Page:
Skip to content

The FISH Story & Our Mission

“Protecting our salmon and ensuring their survival for future generations through education, advocacy, and outreach.” — FISH Mission

Imagine Issaquah without the salmon? The salmon are a well established cultural icon and serve as both a city attraction & economic boon to downtown Issaquah. But that was not always the case, and that is the reason Friends of the Issaquah Salmon Hatchery (FISH) was formed.

FISH is the result of many successful partnerships that formed after the Issaquah Salmon Hatchery was threatened with closure in 1992. Private citizens, community leaders & business leaders teamed together to save both the Issaquah hatchery and the salmon runs in Issaquah Creek. FISH is a 501(c)(3) non-profit organization that today is supported by its members, the City of Issaquah, local businesses and service organizations.

Each fall, the Issaquah Hatchery welcomes over 10,000 students and educators to witness the magnificent fish fight against the current and spawn in both the Issaquah Creek & at the hatchery.

FISH is here to lead tours and answer questions. Our organization  promotes salmon friendly habitat, watershed stewardship and local conservation efforts.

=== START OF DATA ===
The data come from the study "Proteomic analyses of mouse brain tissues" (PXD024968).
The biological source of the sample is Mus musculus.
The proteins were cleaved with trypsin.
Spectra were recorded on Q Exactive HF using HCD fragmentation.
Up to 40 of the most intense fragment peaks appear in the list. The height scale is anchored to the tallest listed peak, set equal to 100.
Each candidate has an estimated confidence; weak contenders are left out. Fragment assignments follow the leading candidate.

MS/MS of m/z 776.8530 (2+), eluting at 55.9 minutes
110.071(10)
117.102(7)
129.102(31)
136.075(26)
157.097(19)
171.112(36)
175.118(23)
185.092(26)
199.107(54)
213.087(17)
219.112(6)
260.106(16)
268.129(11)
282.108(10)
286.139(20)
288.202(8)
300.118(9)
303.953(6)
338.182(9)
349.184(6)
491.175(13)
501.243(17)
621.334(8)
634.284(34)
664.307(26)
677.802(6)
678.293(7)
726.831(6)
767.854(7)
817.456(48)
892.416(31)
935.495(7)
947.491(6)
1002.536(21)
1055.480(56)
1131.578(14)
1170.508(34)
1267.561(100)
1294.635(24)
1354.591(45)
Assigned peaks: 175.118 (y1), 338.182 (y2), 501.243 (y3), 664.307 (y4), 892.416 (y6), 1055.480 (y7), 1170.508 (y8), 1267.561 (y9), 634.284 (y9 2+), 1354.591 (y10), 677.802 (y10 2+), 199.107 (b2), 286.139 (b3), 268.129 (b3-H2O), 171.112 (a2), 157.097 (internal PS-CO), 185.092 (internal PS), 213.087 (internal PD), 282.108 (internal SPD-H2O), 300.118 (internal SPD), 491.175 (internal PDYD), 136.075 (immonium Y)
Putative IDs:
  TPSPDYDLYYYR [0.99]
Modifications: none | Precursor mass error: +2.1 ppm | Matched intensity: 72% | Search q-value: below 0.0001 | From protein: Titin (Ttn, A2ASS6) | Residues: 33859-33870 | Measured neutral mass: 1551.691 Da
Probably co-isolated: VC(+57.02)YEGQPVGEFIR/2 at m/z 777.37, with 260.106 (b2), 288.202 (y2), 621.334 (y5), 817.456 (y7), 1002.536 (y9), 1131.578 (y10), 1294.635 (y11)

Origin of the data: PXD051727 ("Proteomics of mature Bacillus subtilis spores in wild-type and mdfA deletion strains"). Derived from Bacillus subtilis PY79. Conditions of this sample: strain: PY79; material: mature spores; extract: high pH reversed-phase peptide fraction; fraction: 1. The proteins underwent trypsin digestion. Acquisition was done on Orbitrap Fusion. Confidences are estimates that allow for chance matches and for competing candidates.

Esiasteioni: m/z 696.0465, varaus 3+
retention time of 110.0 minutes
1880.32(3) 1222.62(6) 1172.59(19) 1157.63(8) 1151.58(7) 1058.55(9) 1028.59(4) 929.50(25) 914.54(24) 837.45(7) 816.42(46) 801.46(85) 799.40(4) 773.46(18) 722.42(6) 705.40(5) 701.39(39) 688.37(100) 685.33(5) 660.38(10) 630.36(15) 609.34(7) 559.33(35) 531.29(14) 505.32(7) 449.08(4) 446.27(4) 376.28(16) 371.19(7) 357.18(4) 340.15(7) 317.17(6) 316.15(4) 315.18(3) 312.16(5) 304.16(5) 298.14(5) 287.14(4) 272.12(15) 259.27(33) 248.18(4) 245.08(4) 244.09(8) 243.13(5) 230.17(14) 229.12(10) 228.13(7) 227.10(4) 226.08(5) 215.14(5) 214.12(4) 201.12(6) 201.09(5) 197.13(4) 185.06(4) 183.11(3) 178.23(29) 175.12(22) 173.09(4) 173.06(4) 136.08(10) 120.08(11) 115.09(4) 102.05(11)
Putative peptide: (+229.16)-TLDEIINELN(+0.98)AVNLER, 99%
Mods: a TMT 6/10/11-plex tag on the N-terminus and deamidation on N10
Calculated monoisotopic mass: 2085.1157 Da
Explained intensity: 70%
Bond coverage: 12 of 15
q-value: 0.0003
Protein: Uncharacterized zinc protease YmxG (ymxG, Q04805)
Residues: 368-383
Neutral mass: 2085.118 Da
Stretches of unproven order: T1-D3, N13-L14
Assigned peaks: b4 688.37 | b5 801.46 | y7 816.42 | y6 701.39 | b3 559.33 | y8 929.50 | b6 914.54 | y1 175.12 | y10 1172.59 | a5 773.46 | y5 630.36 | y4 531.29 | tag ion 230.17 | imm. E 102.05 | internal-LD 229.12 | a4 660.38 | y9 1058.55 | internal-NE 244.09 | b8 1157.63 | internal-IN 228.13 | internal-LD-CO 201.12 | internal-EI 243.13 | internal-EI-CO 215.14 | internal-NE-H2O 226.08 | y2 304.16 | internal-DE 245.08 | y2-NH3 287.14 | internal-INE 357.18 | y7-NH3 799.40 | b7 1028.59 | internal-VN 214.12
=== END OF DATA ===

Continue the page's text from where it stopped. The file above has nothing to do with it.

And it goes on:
The Issaquah hatchery is the most-visited in the state, welcoming over 100,000 visitors a year. The hatchery is the only urban location in Washington where visitors can get nose-to-nose with a salmon that has returned home to spawn. The Issaquah hatchery provides a unique “outdoor laboratory” for visitors to learn up close about salmon and watershed stewardship.

FISH trains guides who amaze visitors with their depth of knowledge about the Northwest salmon life cycle, the importance of watershed stewardship and the operations of the historic hatchery.

FISH docents are trained by fish biologists, watershed managers and hatchery staff to provide accurate and astonishing information about the salmon. They provide tours of the hatchery to visitors, many of them school children from the Puget Sound region and scores of others from around the globe who have come to see salmon spawn in Issaquah Creek. More than 10,000 people on average receive educational tours from FISH annually, and FISH volunteers each year contribute more than 3,000 hours of service to the community.

FISH also offers an in-class lessons to local students and gives presentations to more than 5,000 students.

Other educational opportunities include week-long salmon science camps, Super Salmon Sleuths, a science program designed especially for preschool-aged children, and the Salmon Squad program for Scouts and other youth groups.

By training volunteer guides for school field trips, conducting fundraising for educational exhibits and by working with regional leaders, FISH has been successful in keeping the hatchery open. Without FISH’s involvement there would be very little provisioning of educational services for teachers and the public. We are very proud of our part in the hatchery’s success, which includes securing approximately $7 million for improvements. We are additionally proud of the role our community has played in continuing with the efforts to help “Keep the Salmon Coming Home!”